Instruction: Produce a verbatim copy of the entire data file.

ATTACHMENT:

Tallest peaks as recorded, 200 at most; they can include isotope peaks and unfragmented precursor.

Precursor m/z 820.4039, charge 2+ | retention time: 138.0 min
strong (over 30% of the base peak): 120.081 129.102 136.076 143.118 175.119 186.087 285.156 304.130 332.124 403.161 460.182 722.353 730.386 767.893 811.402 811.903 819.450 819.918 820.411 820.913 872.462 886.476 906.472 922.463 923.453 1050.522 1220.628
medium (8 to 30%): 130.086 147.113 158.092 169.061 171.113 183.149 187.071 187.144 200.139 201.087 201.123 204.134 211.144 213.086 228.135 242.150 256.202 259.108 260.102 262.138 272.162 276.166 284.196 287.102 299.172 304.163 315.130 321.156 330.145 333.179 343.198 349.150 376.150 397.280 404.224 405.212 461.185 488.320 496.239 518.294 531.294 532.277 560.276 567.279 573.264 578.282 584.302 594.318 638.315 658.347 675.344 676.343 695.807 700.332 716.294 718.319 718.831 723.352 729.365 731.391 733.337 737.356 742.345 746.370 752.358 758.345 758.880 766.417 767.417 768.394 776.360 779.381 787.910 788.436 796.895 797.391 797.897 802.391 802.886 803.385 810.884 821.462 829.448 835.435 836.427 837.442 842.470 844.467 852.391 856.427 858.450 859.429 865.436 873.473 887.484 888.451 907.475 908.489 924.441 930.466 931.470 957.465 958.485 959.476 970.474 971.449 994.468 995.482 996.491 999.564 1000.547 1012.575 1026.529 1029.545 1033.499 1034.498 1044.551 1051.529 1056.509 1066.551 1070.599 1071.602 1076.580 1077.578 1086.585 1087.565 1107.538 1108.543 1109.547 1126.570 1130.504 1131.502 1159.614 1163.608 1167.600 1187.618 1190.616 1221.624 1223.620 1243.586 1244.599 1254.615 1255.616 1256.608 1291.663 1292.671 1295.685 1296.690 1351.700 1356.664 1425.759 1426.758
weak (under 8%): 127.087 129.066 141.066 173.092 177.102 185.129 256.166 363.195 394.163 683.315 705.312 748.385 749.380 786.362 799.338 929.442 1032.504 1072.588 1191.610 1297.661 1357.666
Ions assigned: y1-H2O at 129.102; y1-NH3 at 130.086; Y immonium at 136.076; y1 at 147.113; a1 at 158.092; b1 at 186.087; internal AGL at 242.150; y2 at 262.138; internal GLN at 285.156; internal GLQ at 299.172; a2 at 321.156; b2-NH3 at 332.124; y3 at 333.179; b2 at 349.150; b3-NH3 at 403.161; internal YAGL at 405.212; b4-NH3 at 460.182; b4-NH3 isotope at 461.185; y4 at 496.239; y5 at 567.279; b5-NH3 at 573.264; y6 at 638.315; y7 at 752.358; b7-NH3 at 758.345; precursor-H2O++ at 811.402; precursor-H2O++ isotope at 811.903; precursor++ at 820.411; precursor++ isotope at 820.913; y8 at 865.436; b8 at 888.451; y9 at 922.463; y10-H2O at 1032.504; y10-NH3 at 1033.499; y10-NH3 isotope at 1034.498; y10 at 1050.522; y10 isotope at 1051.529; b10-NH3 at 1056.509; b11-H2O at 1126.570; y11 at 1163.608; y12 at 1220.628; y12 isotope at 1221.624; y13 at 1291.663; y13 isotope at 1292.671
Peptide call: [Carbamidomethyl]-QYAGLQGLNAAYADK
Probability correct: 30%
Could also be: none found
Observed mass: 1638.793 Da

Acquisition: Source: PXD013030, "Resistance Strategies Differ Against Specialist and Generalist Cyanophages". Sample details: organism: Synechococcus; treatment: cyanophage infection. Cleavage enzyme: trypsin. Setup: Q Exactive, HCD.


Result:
Tallest peaks as recorded, 200 at most; they can include isotope peaks and unfragmented precursor.

Precursor m/z 820.4039, charge 2+ | retention time: 138.0 min
strong (over 30% of the base peak): 120.081 129.102 136.076 143.118 175.119 186.087 285.156 304.130 332.124 403.161 460.182 722.353 730.386 767.893 811.402 811.903 819.450 819.918 820.411 820.913 872.462 886.476 906.472 922.463 923.453 1050.522 1220.628
medium (8 to 30%): 130.086 147.113 158.092 169.061 171.113 183.149 187.071 187.144 200.139 201.087 201.123 204.134 211.144 213.086 228.135 242.150 256.202 259.108 260.102 262.138 272.162 276.166 284.196 287.102 299.172 304.163 315.130 321.156 330.145 333.179 343.198 349.150 376.150 397.280 404.224 405.212 461.185 488.320 496.239 518.294 531.294 532.277 560.276 567.279 573.264 578.282 584.302 594.318 638.315 658.347 675.344 676.343 695.807 700.332 716.294 718.319 718.831 723.352 729.365 731.391 733.337 737.356 742.345 746.370 752.358 758.345 758.880 766.417 767.417 768.394 776.360 779.381 787.910 788.436 796.895 797.391 797.897 802.391 802.886 803.385 810.884 821.462 829.448 835.435 836.427 837.442 842.470 844.467 852.391 856.427 858.450 859.429 865.436 873.473 887.484 888.451 907.475 908.489 924.441 930.466 931.470 957.465 958.485 959.476 970.474 971.449 994.468 995.482 996.491 999.564 1000.547 1012.575 1026.529 1029.545 1033.499 1034.498 1044.551 1051.529 1056.509 1066.551 1070.599 1071.602 1076.580 1077.578 1086.585 1087.565 1107.538 1108.543 1109.547 1126.570 1130.504 1131.502 1159.614 1163.608 1167.600 1187.618 1190.616 1221.624 1223.620 1243.586 1244.599 1254.615 1255.616 1256.608 1291.663 1292.671 1295.685 1296.690 1351.700 1356.664 1425.759 1426.758
weak (under 8%): 127.087 129.066 141.066 173.092 177.102 185.129 256.166 363.195 394.163 683.315 705.312 748.385 749.380 786.362 799.338 929.442 1032.504 1072.588 1191.610 1297.661 1357.666
Ions assigned: y1-H2O at 129.102; y1-NH3 at 130.086; Y immonium at 136.076; y1 at 147.113; a1 at 158.092; b1 at 186.087; internal AGL at 242.150; y2 at 262.138; internal GLN at 285.156; internal GLQ at 299.172; a2 at 321.156; b2-NH3 at 332.124; y3 at 333.179; b2 at 349.150; b3-NH3 at 403.161; internal YAGL at 405.212; b4-NH3 at 460.182; b4-NH3 isotope at 461.185; y4 at 496.239; y5 at 567.279; b5-NH3 at 573.264; y6 at 638.315; y7 at 752.358; b7-NH3 at 758.345; precursor-H2O++ at 811.402; precursor-H2O++ isotope at 811.903; precursor++ at 820.411; precursor++ isotope at 820.913; y8 at 865.436; b8 at 888.451; y9 at 922.463; y10-H2O at 1032.504; y10-NH3 at 1033.499; y10-NH3 isotope at 1034.498; y10 at 1050.522; y10 isotope at 1051.529; b10-NH3 at 1056.509; b11-H2O at 1126.570; y11 at 1163.608; y12 at 1220.628; y12 isotope at 1221.624; y13 at 1291.663; y13 isotope at 1292.671
Peptide call: [Carbamidomethyl]-QYAGLQGLNAAYADK
Probability correct: 30%
Could also be: none found
Observed mass: 1638.793 Da

Acquisition: Source: PXD013030, "Resistance Strategies Differ Against Specialist and Generalist Cyanophages". Sample details: organism: Synechococcus; treatment: cyanophage infection. Cleavage enzyme: trypsin. Setup: Q Exactive, HCD.